It takes hundreds of years for disposable diapers to decompose in landfills – but this new machine can turn 220 pounds of dirty diapers into clean, raw materials in a single hour. Sz-Chwun John Hwang and a team of researchers at Taiwan’s Chung Hua University built the machine as a pilot plant – and they’re planning to build a larger facility that can recycle 10 tons of used diapers in just one day.
Disposable diapers are convenient but problematic
Have you ever thought about the evolution of the diaper? You might be surprised to learn that the history of diapers goes back thousands of years, but disposable diapers have only been around since the 1960s. Diapers have evolved to be more effective and efficient. The disposable variety makes parents’ lives easier – they’re convenient, absorbent and gentle on babies’ skin. However, there is a huge downside to disposable diapers: the amount of waste generated from their use.
In the U.S., it is estimated that 20 billion disposable diapers end up in landfills each year, and pathogens from solid waste contained in those diapers find their way into the environment. It can take hundreds of years for diapers to degrade in a landfill, and they release methane and other toxic gases into the air. If soiled diapers don’t end up in landfills, some companies choose to incinerate them, leading to an estimated 3428 kg of CO2 emissions per day, based on 10 tons of diapers per day.
There is a need to reduce the amount of waste caused by disposable diapers, and companies and researchers are using technology to find innovative ways to recycle and reuse soiled diapers.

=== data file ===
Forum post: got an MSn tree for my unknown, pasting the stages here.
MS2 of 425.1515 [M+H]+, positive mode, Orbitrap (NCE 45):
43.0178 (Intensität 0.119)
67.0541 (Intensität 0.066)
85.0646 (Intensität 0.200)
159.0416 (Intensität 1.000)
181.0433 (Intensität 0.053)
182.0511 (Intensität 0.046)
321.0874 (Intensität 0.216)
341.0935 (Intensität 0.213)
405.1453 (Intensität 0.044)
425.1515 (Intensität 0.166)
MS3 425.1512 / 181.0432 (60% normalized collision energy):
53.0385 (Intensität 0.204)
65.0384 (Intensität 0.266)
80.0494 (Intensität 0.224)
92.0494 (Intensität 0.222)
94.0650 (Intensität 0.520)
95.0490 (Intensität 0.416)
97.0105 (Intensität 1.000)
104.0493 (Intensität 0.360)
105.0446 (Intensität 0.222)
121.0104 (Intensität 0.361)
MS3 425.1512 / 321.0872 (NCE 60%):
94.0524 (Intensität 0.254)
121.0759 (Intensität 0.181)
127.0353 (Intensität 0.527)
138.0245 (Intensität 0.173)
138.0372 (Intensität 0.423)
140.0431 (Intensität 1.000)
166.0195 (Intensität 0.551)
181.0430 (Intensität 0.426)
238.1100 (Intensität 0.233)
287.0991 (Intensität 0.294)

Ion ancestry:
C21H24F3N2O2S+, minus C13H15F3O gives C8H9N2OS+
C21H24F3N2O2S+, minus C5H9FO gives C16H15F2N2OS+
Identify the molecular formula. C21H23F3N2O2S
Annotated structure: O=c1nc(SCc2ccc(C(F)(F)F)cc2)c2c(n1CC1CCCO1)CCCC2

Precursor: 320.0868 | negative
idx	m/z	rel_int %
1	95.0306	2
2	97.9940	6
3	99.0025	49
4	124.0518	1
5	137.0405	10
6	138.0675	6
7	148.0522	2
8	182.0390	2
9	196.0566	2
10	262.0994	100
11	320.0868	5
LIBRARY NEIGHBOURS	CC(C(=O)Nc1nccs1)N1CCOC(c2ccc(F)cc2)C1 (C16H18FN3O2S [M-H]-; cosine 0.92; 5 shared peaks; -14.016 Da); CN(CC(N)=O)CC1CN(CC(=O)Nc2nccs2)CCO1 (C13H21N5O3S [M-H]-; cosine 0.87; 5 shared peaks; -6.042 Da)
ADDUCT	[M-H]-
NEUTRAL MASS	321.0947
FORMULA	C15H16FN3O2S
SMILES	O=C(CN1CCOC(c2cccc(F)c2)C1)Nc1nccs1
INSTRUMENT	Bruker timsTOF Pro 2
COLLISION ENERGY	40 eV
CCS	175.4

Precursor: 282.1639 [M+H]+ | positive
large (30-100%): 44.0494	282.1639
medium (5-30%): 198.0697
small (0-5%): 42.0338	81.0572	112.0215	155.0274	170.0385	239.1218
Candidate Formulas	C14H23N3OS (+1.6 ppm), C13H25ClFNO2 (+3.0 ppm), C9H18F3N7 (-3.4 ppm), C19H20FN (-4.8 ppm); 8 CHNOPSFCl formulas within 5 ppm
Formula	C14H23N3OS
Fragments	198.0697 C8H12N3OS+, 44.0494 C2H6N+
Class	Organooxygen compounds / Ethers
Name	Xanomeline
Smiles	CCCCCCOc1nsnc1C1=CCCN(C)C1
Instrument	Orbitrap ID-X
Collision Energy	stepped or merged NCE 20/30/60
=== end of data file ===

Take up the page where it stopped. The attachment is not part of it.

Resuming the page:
Recycling disposable diapers
Recycling diapers and other absorbent hygiene products might sound like a no-brainer, but the process has its complications — including cost-effectiveness and complex engineering. As technology advances, science can overcome these obstacles and make recycling disposable diapers a viable solution for reducing the amount of waste in landfills and harmful chemicals in the environment.
Sz-Chwun John Hwang and his team have developed a diaper recycler that can make it easy for institutions — like long-term care facilities, day cares or hospitals — to give old diapers new life. The plan is simple: a specialized on-site washing machine sanitizes used diapers so they can be processed into reusable raw materials.
The staff loads the machine with diapers and washes them with a disinfectant to destroy any pathogens. After the diapers are cleaned, the different materials (plastic, fluff fibers and absorbent material) are separated using stratification. This method uses less water than an average toilet, and the used water can be recycled on-site or easily disposed in the facilities’ existing drainage systems. The estimated carbon emission from this process is 35.1 kg of CO2 per day, based on 10 tons of diapers per day.
After they are cleaned and separated on-location, the materials are taken to a central recycling center. The separated layers are transformed into new materials, which can be made into a range of products: plastic bags or trash cans from the plastic; new diapers, cardboard boxes or paper products from the fluff fill; and absorbent pet pads, desiccant or polyacrylate fiber from the absorbent material.
In order for the product to be successful, the researchers had to make it user-friendly. If the process is too complicated or time-consuming, most people won’t bother with it. Hwang and his team designed the machines to make it easy for people to lift the diapers and load the machine.
Diaper design must become more eco-friendly
Hwang and his team are working with facilities to find new and inventive ways to recycle disposable diapers, and some other businesses are following suit. However, Hwang’s method stands out in that it focuses on making it easier for caretakers to collect the used diapers.
Moving forward, diaper companies will need to partner with researchers to design the most effective and efficient diapers with a lower environmental impact. By finding innovative ways to reuse products and reducing the impact our waste has on the environment, we can help sustain our world for generations to come.
Images via Chung Hua University, Hermes Rivera and Flickr